Kouta com­bat zone

An­thony Koutoufides has a new field of dreams, writes Dar­ren Dev­lyn

Herald Sun - Switched On - - Front Page -

IN HIS 278-game ca­reer at Carl­ton, An­thony Koutoufides stamped him­self as a rare breed of player.

Koutoufides was ca­pa­ble of match-al­ter­ing im­pact — un­pre­dictable and ex­plo­sive at ground level, but also renowned for ap­pear­ing from nowhere to snatch a seem­ingly im­pos­si­ble pack mark.

Given 35-year-old Koutoufides’ sta­tus in foot­ball, find­ing ful­fil­ment in re­tire­ment was al­ways go­ing to pose a chal­lenge.

Since hang­ing up the boots, how­ever, he’s been im­mersed in a busi­ness ven­ture with for­mer team­mate Ang Chris­tou, has per­formed on stage in the mu­si­cal 42nd Street and has slipped into Ly­cra for his role in Gla­di­a­tors, the high-camp game show be­ing res­ur­rected by Chan­nel 7.

The for­mer cap­tain, premiership player and two-time best and fairest win­ner is more cer­tain than ever that his in­stincts were right when he de­cided the 2007 sea­son should be his last.

‘‘I’d be ly­ing if I said I didn’t miss the boys and the team thing and the peo­ple I used to see ev­ery day at the club . . . that hurts a bit,’’ Koutoufides says of re­tire­ment.

‘‘But I can tell you there are some things I don’t miss. I haven’t missed the in­juries. My body feels good, but when I was play­ing I would be fresh at the start of the sea­son, then the sea­son would grad­u­ally take its toll.

‘‘Maybe there are times when play­ers re­tire too early, but I know I made the right de­ci­sion. I couldn’t have done it all again.’’

Koutoufides, who in 2006 won Danc­ing With the Stars along­side Natalie Lowe, has clearly en­joyed his time in the show­biz spot­light.

Last Oc­to­ber, he was in­spired to slip on the dance shoes again, rev­el­ling in a small role in the Pro­duc­tion Com­pany’s 42nd Street.

And he showed lit­tle hes­i­ta­tion in sign­ing on for a role on Gla­di­a­tors, which re­cently com­pleted film­ing at the Dome at the Syd­ney Show­grounds.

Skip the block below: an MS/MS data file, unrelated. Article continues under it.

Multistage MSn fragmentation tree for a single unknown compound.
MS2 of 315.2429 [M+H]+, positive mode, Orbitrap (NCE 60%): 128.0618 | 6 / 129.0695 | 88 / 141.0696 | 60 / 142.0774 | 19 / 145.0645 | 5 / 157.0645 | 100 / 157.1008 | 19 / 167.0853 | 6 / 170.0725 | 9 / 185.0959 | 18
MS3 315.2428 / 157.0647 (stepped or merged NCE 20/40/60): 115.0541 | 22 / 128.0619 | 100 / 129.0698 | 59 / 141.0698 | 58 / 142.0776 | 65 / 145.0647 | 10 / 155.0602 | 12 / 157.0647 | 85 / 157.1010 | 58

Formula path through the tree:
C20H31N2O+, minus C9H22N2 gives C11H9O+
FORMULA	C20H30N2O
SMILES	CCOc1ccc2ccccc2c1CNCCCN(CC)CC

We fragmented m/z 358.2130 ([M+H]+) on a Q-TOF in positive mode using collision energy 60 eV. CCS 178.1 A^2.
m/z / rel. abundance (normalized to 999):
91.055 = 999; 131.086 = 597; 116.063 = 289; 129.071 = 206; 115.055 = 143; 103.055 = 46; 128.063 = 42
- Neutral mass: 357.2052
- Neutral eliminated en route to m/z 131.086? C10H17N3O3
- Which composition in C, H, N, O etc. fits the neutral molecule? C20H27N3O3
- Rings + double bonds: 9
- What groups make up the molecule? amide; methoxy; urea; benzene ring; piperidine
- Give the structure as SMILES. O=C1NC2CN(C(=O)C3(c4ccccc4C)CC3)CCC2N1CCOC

‘‘Ini­tially, I thought I was be­ing asked to go and watch 42nd Street, not be in it,’’ Koutoufides says.

‘‘There wasn’t much time to pre­pare, so be­fore I knew it I was at re­hearsal, then on­stage. There was a crowd of 2000 out there so open­ing night was pretty scary, then you get more con­fi­dent. It was a small com­mit­ment, but I loved the role.’’

And was it Koutoufides’ idea that he should be known in Gla­di­a­tors as Kouta the Greek god?

‘‘Um, no, I had no say in it,’’ he says sheep­ishly. ‘‘But I re­mem­ber watch­ing Gla­di­a­tors as a kid and think­ing it was a great show, so I was keen to do it. I’m at that stage where I want to try things, see what op­por­tu­ni­ties are out there.’’

Since quit­ting foot­ball, Koutoufides ap­pears to have lost lit­tle of his trade­mark phys­i­cal con­di­tion­ing.

He runs reg­u­larly to stay in shape and trained specif­i­cally for the Gla­di­a­tors role, which is more a test of brute strength than en­durance.

Some will dis­miss the show as hav­ing the com­pet­i­tive cred­i­bil­ity of pro wrestling, but Koutoufides says he col­lected more than his share of bumps and bruises in bat­tle.

‘‘Make no mis­take, the chal­lengers are there to beat us (Gla­di­a­tors),’’ Koutoufides says. ‘‘Once show time came round, the com­pet­i­tive in­stincts came to the fore. Ev­ery­one was out there to win.’’

Koutoufides, mar­ried to Susie and the fa­ther of Jamie and Monique, has a busy year ahead. Apart from run­ning his Sou­vlaki Hut busi­ness with Chris­tou, he plans to take time out mid-year for a five-week fam­ily hol­i­day in Europe.

Koutoufides will be keep­ing tabs on the Blues, whose fans have their hopes pinned on a Chris Judd-led resur­gence.

Though Koutoufides has lost none of his pas­sion for the club, he cre­ated con­tro­versy at the end of last year by re­leas­ing a book in which he crit­i­cised the meth­ods of De­nis Pa­gan, who’d been sacked as coach in July.

Koutoufides was adamant he wanted no part of a book un­less it was bru­tally hon­est. He be­lieves Carl­ton fans de­served that.

‘‘I sim­ply wanted it to be done as truth­fully as I could do it — it’s my view on things and I have no re­grets. I didn’t do it to of­fend any­one,’’ Koutoufides says.

‘‘I didn’t ex­pect that part of the book (crit­i­cism of Pa­gan) to be blown up quite so much. I haven’t spo­ken to De­nis. I called him when he got the sack at Carl­ton and I never got a call back when I re­tired.’’

Those close to Koutoufides say the for­mer util­ity’s com­mit­ment to the Blues could never be called into ques­tion.

It’s why he was deeply hurt in 2006 when there was talk the Blues could no longer af­ford him and that he might be forced into re­tire­ment.

KOUTOUFIDES, who’d been at Carl­ton since his mid-teens, says he never placed money ahead of his love for the club.

‘‘It was very em­bar­rass­ing that peo­ple were quot­ing all th­ese fig­ures be­cause the fig­ures were wrong,’’ he said of his con­trac­tual terms.

‘‘I felt I’d given all to the club, had done ev­ery­thing asked of me in re­la­tion to pay cuts and so forth. I’ve put my heart and soul into it.’’

Sit­ting out­side a cafe within a de­cent drop punt or two from Op­tus Oval, Koutoufides adds: ‘‘Peo­ple have got to know that I still watch and am a keen sup­porter of Carl­ton and I just want to see the club progress and get bet­ter.’’

Pumped: An­thony Koutoufides has col­lected some bruises on Gla­di­a­tors.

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